Failing to pay or file your taxes attracts many penalties. The IRS can slap you with any of the 150 penalties, depending on the cause. It has two main penalties for delayed tax payment and filing. They are:

  • A 5% monthly penalty on due balances for delayed filing, capped at 25%;
  • A 0.5% monthly penalty on balances for late payment, capped at 25%.

Fortunately, these penalties aren’t death sentences cast in stone because the IRS offers failure to file (FTF) and failure to pay (FTP) penalty abatement. This post shares tips on how you can negotiate favorable abatement and how tax relief services come in handy. Read on to enjoy the much-needed penalty waiver.

Reasons for Abating FTF and FTP Penalties

So, why does the IRS offer genuine taxpayers tax penalty relief? Here are the leading two reasons for abating your penalties.

  • Reasonable Cause Relief (RC)

The IRS considers different reasons for delayed tax filing and payment. Some of the causes it considers reasonable are:

  • Fires
  • Casualties
  • Natural disasters or other disturbances
  • Inability to get records
  • Severe illnesses
  • Death of a tax payer’s close kin

It’s worth noting the IRS doesn’t consider the lack of money as the primary reason for delayed filing or payment. Instead, it looks at the reasons for the lack of cash.

  • IRS’ First-Time Penalty Abatement Relief (FTA)

The IRS also waivers penalties if the affected taxpayer has a clean compliance track record. The IRS abate their penalties if the affected taxpayer has never delayed filing or paying taxes in the last three years.

Tips for Successful Abatement Request

You can see clearly that the IRS waivers tax penalties if you can convince it to do so. Here are tips to help you get a favorable response to your request.

  • Always Request Abatement On Time

Timing is critical if you want to get a favorable response to your request. You must request your abatement within the regular refund limitations. Request the relief three years from the date the returns were filed or two years after the IRS imposed penalties.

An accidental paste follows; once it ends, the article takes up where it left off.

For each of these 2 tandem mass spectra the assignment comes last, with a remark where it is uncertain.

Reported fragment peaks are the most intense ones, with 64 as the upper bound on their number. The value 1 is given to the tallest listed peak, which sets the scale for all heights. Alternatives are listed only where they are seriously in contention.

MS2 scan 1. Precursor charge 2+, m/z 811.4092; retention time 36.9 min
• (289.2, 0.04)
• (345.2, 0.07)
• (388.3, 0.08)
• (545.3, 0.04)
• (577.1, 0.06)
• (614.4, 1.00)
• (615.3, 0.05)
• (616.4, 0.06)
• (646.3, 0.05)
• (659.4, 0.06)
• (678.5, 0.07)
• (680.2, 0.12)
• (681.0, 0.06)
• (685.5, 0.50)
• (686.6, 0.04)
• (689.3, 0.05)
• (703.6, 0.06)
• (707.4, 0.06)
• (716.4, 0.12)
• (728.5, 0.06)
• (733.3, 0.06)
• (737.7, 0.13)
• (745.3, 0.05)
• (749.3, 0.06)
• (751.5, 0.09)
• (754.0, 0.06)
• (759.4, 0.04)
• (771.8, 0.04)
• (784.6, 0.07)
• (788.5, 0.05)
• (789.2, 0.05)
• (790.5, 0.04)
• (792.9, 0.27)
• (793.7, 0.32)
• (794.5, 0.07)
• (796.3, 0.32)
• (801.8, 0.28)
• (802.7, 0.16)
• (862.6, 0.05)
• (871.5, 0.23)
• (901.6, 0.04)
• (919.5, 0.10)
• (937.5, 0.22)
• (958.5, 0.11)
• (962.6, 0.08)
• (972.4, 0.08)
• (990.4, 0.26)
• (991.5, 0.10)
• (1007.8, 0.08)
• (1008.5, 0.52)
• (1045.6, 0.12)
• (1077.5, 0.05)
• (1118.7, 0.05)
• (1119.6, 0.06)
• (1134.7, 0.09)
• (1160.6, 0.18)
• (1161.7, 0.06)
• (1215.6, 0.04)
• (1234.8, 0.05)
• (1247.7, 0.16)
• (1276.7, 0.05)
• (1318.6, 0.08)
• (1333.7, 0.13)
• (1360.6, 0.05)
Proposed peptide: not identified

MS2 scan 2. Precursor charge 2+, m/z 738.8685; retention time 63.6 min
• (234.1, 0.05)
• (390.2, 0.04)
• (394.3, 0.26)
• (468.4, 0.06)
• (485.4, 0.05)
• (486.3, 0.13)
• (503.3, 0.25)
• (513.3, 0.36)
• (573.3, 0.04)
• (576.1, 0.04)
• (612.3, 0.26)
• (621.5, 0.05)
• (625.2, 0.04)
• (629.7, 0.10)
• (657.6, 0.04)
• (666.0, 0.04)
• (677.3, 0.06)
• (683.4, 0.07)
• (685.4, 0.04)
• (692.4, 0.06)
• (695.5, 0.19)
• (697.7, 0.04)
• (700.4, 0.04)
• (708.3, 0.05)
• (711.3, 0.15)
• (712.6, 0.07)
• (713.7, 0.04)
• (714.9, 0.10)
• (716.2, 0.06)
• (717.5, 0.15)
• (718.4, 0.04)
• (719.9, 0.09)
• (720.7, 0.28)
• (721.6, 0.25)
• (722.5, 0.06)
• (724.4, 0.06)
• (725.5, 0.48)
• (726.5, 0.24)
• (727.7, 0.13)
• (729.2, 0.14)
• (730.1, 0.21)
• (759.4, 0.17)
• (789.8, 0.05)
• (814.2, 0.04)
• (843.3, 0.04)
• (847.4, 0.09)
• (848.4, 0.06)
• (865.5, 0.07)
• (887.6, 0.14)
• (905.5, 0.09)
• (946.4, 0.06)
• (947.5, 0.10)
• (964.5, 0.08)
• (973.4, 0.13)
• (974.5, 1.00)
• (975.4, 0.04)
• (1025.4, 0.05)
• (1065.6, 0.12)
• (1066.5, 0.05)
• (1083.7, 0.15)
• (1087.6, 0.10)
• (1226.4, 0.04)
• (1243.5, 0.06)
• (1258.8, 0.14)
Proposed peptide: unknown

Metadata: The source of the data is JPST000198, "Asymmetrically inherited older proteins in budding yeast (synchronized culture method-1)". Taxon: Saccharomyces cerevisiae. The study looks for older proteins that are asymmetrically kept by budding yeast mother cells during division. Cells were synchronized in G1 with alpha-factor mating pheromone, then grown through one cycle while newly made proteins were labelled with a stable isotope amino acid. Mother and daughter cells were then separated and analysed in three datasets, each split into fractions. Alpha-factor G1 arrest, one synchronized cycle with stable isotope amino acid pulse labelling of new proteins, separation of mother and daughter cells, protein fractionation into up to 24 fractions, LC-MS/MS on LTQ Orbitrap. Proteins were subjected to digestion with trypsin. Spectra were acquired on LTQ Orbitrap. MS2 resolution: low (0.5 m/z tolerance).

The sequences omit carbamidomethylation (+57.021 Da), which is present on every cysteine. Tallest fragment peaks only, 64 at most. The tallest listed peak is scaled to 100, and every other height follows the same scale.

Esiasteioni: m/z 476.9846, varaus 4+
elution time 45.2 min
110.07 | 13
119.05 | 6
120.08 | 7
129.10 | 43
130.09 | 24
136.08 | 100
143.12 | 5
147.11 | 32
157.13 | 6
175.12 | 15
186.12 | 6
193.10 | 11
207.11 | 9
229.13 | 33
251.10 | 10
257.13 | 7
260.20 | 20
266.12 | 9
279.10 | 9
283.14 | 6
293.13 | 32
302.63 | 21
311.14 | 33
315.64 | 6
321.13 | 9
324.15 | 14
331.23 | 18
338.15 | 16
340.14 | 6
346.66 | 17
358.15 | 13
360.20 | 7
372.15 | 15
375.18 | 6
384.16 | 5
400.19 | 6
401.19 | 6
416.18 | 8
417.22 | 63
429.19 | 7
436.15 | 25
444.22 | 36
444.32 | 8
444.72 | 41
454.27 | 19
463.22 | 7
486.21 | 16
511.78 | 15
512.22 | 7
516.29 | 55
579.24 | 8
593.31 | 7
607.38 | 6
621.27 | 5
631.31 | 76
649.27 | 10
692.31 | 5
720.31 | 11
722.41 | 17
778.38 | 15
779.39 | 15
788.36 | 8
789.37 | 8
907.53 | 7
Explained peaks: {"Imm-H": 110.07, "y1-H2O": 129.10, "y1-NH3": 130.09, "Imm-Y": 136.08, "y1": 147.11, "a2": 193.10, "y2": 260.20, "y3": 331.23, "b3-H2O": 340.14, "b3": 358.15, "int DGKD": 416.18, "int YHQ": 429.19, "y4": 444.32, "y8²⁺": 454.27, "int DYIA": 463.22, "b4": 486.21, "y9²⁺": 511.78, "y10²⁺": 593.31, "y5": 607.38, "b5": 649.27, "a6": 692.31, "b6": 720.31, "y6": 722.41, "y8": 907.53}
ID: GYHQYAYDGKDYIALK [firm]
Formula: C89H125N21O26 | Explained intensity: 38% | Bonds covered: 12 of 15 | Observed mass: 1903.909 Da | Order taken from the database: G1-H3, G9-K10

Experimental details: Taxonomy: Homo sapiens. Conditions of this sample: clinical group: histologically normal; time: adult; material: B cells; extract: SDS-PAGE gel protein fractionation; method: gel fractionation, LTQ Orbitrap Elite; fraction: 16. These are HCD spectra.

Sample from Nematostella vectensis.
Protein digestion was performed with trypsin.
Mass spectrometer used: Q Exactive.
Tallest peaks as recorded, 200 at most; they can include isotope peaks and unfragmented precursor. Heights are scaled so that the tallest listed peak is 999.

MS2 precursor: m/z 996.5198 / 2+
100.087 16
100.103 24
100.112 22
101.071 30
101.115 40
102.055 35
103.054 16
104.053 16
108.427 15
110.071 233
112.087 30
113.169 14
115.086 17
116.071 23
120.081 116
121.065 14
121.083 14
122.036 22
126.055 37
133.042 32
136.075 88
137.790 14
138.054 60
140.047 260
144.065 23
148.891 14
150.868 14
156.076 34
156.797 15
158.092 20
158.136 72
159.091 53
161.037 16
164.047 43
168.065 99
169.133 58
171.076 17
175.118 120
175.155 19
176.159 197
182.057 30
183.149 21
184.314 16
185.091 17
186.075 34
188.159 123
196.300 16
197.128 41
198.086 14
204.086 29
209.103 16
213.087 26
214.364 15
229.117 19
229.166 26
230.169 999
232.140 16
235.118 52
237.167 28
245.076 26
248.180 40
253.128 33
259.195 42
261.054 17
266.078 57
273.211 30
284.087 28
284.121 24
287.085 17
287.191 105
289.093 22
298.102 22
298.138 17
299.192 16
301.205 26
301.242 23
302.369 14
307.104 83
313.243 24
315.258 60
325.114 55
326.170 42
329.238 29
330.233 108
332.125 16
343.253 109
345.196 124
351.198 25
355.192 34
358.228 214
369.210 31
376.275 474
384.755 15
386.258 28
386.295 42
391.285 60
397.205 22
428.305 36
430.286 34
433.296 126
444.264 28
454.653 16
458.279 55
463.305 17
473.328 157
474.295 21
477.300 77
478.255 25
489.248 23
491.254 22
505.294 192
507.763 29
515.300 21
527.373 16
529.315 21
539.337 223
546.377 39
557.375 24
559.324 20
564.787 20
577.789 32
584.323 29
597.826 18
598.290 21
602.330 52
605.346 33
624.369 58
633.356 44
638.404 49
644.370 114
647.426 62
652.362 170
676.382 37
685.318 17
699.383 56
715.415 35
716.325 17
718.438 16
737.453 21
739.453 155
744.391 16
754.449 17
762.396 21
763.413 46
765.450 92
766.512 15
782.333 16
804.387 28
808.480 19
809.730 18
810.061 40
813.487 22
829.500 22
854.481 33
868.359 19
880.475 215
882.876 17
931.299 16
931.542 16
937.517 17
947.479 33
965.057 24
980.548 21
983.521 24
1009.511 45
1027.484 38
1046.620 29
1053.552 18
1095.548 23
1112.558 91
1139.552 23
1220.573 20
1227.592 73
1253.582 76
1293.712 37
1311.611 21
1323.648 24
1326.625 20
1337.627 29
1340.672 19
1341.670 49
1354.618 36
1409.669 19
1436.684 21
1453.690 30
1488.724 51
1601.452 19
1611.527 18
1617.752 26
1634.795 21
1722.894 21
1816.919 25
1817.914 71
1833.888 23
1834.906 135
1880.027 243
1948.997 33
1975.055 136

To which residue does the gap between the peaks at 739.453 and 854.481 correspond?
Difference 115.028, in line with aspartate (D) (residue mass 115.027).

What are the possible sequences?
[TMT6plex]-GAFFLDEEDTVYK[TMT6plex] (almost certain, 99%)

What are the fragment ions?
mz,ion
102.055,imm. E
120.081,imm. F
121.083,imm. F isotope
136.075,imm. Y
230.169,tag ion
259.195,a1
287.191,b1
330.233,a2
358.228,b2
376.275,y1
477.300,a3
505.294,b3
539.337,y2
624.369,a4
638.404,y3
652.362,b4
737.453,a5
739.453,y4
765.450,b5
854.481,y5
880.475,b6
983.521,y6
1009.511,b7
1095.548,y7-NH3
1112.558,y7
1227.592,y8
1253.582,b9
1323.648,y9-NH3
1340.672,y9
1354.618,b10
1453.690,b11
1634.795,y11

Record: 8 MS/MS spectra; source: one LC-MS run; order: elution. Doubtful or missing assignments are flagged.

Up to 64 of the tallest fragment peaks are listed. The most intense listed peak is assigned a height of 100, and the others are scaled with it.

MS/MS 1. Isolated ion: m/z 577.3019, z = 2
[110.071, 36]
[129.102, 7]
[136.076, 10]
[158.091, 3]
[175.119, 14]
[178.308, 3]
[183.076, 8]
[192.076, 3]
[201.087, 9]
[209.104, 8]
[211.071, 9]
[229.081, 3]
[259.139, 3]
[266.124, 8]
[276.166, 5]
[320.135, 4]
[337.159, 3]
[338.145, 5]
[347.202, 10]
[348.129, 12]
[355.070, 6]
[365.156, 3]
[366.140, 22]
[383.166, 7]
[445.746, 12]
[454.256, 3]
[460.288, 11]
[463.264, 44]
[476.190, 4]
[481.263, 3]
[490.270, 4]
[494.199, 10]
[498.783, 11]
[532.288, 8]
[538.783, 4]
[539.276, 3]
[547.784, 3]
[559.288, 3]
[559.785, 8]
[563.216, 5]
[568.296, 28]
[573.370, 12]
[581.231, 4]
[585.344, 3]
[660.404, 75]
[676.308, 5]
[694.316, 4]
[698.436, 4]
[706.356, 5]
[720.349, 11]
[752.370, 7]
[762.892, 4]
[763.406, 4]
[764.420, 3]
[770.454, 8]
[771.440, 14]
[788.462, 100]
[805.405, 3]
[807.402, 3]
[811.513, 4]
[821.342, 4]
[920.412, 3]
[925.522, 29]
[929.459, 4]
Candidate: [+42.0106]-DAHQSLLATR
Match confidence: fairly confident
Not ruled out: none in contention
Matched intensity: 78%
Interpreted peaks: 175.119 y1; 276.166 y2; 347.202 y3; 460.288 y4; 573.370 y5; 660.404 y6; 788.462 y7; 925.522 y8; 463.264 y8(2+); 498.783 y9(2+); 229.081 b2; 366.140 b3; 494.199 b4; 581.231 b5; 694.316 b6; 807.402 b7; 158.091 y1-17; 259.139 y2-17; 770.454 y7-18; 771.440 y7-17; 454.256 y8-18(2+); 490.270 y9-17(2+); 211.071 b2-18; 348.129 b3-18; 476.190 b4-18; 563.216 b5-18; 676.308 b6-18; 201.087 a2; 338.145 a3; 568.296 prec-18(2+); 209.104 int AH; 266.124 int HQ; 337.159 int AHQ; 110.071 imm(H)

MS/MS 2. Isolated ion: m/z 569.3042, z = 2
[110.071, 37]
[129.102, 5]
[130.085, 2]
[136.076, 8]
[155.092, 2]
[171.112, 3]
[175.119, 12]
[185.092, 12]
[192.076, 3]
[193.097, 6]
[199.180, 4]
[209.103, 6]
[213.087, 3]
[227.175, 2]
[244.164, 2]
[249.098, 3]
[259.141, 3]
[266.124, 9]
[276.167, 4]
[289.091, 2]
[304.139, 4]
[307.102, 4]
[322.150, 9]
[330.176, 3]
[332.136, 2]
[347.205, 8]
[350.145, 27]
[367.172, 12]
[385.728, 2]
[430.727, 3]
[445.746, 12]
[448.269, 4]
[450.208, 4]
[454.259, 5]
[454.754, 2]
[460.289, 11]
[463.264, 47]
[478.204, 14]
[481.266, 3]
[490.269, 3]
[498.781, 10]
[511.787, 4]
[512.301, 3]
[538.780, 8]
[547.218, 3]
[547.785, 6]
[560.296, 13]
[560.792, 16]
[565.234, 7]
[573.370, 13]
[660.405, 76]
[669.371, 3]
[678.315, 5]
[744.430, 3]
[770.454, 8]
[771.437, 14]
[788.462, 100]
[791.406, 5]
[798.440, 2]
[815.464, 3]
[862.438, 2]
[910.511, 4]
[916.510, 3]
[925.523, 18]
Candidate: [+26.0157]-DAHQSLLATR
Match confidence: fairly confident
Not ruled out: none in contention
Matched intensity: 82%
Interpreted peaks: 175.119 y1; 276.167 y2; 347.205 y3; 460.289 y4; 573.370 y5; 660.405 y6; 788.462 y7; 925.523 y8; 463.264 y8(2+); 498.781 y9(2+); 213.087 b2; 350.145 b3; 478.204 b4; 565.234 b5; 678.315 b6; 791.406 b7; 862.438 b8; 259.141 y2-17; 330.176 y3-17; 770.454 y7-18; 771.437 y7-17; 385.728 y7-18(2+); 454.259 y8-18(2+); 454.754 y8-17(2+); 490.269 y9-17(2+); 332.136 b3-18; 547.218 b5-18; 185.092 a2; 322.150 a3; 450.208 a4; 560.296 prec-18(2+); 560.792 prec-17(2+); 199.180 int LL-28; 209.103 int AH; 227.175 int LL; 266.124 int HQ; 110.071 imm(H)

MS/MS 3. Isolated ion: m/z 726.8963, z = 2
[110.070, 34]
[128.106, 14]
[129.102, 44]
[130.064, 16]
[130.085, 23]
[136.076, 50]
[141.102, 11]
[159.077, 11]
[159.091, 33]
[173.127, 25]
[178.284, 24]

• Don’t Accept Every Determination

You don’t have to accept every IRS penalty determination because it may not fully consider your prevailing circumstances. The IRS’s computer system can make a faulty determination that could impose unfair penalties on a taxpayer. The system can reject many valid and reasonable causes. Therefore, you have a constitutional right to appeal the determination and speak to a human who can look into your situation and make a fair, informed decision.

  • Draft Your Reasonable Cause Request

Yes, life in the fast lane is busy enough. Thus, many taxpayers call the IRS offices requesting penalty waivers. This method works well only if you are a first-time defaulter. However, things may go wrong if you don’t fall into this category. Therefore, fill Form 843, Claim for Refund, and give all the valid reasons that delayed your tax payment or filing. You can also document your reasonable causes in a formal letter, although Form 843 is the better option.

  • Do Live Follow-ups

Do you want to request a penalty waiver? Don’t just request and sit back. You have to follow up on the matter. Remember, the IRS or its employees don’t have a penalty problem; you have a problem, and you should treat it with deserved seriousness. It’s also worth noting that it’s difficult to track an abatement request on an IRS transcript.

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So, how can you know that the IRS is working on your request? Of course, by calling the IRS offices to confirm the progress. If you dial and establish that the IRS doesn’t have your request or it got lost, it’s necessary to visit its offices to refile it.

  • Prove Your Positive Track Record

You can also secure a positive abatement request if you have a clean track record with the IRS. Remember, the IRS uses penalties to discourage delayed filing or payment. For instance, if you have a reasonable cause for late filing or payment in 2020, you must show your previous compliance history and prove the prevailing circumstances in 2020. A clean payment or filing history will favor your request.

  • Optimize FTA

Lastly, optimize your first-year status to get the much-desired relief because every penalty under this category qualifies for it. It qualifies irrespective of whether you are eligible for reasonable cause abatement or not.  You can make your FTA request via phone, the penalty figures notwithstanding.

IRS tax penalties aren’t irreversible financial death sentences. You can take advantage of abatement and pay your outstanding tax balances only. Further, enlisting professional tax relief services comes in handy in facilitating the request process.